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5 Options For Your New Education

What do you do with your education now that you have it – and now that it is beginning to become obsolete even as you sit here? Choose One of Five | Andrew Scott | Figures of Speech


If you want you can also read the whole transcript, this for me is the choice I made and I didn't even know it, I can't imagine any other way of being.

And then, finally, there's choice five. It's hard to state this one. About as close as I can come to it is this: Hang loose, but stay vibrantly alive.

This one's strenuous. This one's demanding.

Choice five would demand of you that you consider today's graduation no more than a pause to catch your breath before continuing the life-long job of education. It would demand of you that you be your own unique best self. And there is no higher demand that that.

Choice five entails wide-ranging reading and deep-probing thought.

It calls for a contradictory thing - a mind that is constantly open to new facts that dictate change but at the same time is resolutely committed to what seems best at any given point of time.

It calls for human involvement, a compassionate concern for everyone on this fast-shrinking little planet of ours and for the generations to come.

It calls for the resolute rejection of all stereotypes and insists on the thoughtful examination of even the most widely held assumptions that are too easily taken for granted.

If only choice five involved only one thing or the other thought or action - it would be ever so much easier. It doesn't, though. It involves both. And as if that weren't bad enough, this choice usually brings with it a certain amount of inner ache, because this way is a lonely way.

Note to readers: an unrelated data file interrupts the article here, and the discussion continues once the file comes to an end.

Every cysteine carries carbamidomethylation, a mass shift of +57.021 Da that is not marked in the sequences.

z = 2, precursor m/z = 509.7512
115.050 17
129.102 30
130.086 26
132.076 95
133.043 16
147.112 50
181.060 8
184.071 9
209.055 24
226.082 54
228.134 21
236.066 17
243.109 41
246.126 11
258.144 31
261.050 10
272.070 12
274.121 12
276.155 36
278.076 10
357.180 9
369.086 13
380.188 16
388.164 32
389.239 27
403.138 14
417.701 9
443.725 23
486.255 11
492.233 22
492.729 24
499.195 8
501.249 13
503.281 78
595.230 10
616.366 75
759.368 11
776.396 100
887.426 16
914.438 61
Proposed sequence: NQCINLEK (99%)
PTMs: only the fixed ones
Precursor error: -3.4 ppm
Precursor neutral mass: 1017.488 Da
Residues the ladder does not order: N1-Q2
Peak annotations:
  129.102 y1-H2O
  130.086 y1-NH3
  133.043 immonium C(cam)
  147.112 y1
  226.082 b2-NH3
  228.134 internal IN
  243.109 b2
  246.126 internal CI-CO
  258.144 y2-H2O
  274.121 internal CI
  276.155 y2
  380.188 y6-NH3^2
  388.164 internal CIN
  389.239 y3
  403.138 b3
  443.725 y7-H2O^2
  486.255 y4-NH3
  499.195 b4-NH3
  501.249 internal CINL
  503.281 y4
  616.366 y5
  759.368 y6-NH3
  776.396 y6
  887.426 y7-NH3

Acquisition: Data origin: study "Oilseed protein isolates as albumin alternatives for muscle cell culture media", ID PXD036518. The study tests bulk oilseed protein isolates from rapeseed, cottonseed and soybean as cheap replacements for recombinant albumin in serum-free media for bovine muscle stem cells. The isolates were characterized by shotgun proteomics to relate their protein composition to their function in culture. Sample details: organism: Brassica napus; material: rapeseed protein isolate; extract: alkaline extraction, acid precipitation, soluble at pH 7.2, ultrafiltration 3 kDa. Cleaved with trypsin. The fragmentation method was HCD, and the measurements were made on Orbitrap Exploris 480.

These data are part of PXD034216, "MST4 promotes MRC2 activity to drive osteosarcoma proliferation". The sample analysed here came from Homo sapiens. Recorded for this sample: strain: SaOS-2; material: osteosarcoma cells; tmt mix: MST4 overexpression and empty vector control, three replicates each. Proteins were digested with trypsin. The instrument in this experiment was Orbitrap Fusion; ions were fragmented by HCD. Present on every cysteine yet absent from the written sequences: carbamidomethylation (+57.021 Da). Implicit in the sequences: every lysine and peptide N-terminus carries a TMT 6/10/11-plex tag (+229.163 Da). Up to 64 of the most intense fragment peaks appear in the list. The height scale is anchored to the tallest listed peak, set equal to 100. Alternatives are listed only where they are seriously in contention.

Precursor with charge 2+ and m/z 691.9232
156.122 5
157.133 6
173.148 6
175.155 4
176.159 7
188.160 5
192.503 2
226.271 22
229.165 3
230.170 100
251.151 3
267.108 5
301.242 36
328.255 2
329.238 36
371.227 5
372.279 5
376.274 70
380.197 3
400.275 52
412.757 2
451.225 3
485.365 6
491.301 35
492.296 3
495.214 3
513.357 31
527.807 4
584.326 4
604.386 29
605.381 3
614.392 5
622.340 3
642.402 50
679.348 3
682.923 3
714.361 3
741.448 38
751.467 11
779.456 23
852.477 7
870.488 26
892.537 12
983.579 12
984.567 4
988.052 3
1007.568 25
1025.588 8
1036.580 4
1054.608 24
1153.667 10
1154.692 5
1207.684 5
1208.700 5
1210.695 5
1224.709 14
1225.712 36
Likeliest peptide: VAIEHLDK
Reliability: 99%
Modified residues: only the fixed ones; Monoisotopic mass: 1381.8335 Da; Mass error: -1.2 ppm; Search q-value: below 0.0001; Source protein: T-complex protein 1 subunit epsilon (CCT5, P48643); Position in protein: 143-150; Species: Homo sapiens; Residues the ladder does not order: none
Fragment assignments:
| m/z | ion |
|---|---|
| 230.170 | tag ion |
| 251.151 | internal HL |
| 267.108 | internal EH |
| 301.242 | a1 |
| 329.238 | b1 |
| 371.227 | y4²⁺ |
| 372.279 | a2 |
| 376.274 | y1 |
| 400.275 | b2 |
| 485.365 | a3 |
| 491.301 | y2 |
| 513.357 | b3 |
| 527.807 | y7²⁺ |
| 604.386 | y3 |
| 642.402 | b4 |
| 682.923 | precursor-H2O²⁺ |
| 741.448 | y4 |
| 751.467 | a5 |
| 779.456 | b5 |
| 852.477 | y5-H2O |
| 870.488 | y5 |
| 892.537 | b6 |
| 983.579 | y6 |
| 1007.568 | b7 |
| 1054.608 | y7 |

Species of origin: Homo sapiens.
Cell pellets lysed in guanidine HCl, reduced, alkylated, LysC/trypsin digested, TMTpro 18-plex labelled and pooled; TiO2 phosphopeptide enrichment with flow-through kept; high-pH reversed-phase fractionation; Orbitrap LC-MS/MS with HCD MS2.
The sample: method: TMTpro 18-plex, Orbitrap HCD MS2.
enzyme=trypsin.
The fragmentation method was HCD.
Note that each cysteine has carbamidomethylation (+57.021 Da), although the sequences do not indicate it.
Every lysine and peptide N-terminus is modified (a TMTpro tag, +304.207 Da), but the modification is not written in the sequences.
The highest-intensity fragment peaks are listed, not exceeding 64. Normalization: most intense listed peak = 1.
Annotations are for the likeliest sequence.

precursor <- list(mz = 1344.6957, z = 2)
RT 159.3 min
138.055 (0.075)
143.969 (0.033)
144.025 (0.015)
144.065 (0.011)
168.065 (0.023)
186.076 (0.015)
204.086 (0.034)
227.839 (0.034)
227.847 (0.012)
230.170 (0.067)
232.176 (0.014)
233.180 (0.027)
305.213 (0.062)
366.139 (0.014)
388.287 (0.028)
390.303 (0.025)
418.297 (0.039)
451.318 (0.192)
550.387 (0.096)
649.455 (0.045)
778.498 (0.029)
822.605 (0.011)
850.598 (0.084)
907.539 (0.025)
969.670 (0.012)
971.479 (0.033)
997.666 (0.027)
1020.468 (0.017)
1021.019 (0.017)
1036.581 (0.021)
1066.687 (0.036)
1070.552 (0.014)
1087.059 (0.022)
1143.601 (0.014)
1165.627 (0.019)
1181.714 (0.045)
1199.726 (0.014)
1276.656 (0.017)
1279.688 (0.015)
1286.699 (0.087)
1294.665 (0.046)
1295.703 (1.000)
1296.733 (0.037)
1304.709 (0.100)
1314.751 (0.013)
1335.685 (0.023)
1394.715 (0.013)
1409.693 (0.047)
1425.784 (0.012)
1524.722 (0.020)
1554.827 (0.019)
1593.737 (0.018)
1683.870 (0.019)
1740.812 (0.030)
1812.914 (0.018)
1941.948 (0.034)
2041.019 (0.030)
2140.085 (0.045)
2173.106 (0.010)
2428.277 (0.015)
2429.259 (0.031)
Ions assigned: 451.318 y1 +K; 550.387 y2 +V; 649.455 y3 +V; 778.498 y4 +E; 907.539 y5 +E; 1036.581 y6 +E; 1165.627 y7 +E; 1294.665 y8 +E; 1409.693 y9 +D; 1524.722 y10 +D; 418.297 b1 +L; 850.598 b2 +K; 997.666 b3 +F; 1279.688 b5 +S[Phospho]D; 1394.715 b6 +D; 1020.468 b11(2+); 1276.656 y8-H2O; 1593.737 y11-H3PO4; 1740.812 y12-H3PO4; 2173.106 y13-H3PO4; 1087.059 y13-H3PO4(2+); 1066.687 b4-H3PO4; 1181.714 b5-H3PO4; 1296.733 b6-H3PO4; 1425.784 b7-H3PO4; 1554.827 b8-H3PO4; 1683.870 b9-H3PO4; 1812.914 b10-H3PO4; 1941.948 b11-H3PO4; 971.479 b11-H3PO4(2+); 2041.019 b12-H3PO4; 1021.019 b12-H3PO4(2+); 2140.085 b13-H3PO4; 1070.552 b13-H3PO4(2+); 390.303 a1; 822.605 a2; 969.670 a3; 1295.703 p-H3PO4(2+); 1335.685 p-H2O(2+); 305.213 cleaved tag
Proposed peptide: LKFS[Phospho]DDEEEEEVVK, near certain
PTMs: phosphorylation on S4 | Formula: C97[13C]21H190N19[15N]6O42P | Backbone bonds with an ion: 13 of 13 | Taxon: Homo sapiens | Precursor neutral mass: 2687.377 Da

But those who make choice five are never fully comfortable.

They are nagged at by their realisation that they could be wrong.

They're prodded by their recognition that they've still so much more to learn and even more than that to understand. They're made restless by their knowledge that no matter how much they do, there's still ever so much more left to be done.

Choice-five people have to live constantly with an acceptance of the fact that there are no simple answers in this world because there are no simple questions.

This makes life exciting for them, challenging, at least intermittently rewarding. But comfortable? No.

I would not urge choice five on any of you graduates. It asks so much of you.

Any of the other four will see you through to age 60 or 65, retirement, and a modest pension. They might easily do better than that and make you rich. In dollars, that is. Five is there, though, one of the multiple choices on the test.

If any of you in this class makes that fifth choice, I wish you'd let me know about it. You I'd like to know better.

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